Yes, Mosquito definitely has its shortcomings. The quality of the acting varies wildly here and some scenes offer dialogue which is so flat, one has to wonder if they were shooting the rehearsals. Again, the low budget shows through at times, and I have no doubt that the mosquito victims where family and friends of the filmmakers. The story is wafer-thin and logic and character development certainly take a backseat to mosquito action. But, this is also a great example of what filmmakers were doing just before the dawn of CG monster movies. Again, the mosquitoes look great and their attacks have a definite savagery to them. The movie is never scary, but it is exciting and fun at times, making it a nice distraction from today's unconvincing digital monsters.
Mosquito buzzes onto Blu-ray Disc courtesy of Synapse Films. The film has been letterboxed at 1.85:1 and the Disc contains an AVC 1080p HD transfer which runs at an average of 30 Mbps. Synapse is well-known for doing an amazing job of cleaning up and repairing old movies so that they look great on Blu-ray Disc. Mosquito must have been in bad shape, as the transfer here still shows some issues. The image is sharp and clear at times, but some shots show noticeable grain and look somewhat washed out. There are very few defects from the source material and the image rarely looks dark. True, we are dealing with a low-budget independent film, so my guess is that this is best that the movie has looked since its original release. The Disc carries a DTS-HD Master Audio 5.1 track which runs at 48 kHz and an average of 5.5 Mbps. The track provides clear dialogue and sound effects. This is one of those new tracks on an old movie where the surround effects do exist, but they are too discreet for their own good. Still, we can hear everything which is happening and the mosquito buzzing definitely comes through loud and clear.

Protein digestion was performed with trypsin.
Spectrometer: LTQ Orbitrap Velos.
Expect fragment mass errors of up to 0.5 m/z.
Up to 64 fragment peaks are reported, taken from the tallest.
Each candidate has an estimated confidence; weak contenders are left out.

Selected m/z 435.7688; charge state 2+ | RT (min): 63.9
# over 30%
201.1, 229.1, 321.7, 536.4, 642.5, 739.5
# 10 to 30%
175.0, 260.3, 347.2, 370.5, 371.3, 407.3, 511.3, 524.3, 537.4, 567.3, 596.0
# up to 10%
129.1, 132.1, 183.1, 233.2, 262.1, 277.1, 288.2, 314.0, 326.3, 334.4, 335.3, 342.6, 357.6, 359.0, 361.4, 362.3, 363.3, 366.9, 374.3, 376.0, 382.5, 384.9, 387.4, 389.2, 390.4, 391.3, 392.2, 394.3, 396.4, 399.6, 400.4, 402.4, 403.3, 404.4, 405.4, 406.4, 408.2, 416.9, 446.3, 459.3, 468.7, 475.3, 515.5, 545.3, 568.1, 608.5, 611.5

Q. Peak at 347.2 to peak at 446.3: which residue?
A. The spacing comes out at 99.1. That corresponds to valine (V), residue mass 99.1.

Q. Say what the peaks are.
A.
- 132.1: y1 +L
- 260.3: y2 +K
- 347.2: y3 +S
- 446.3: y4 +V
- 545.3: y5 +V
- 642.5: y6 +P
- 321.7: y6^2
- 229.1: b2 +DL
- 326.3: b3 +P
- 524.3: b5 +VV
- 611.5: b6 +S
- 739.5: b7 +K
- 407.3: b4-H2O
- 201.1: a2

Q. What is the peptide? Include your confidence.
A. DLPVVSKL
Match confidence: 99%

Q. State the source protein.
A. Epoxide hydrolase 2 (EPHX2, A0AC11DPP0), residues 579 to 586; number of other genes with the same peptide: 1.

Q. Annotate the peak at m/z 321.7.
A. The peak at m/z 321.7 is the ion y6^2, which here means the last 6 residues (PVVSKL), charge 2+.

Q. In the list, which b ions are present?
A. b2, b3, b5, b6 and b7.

The Mosquito Blu-ray Disc contains several extras. We begin with an AUDIO COMMENTARY from Director Gary Jones, Producer David Thiry, and Director of Photography Tom Chaney. "Bugging Out!: The Making of Mosquito" (76 minutes) contains interviews with the principal filmmakers. Jones talks about his work with Sam Raimi's crew and then how he moved into making his own movies. We then get a trip down memory lane, as Jones and Chaney visiting the old locations. From there, we hear from the actors (and see some rehearsal footage), who share some anecdotes. The pieces contains a nice amount of on-set footage and production stills. The Disc contains four DELETED & EXTENDED SCENES which run about 7 minutes. These can be viewed with optional commentary. We next get a reel of "Behind-the-Scenes Footage" (40 minutes), which is essentially "fly-on-the-wall" video. This can also be viewed with commentary. The extras are rounded out by a STILL GALLERY and a THEATRICAL TRAILER.
Review Copyright 2015 by Mike Long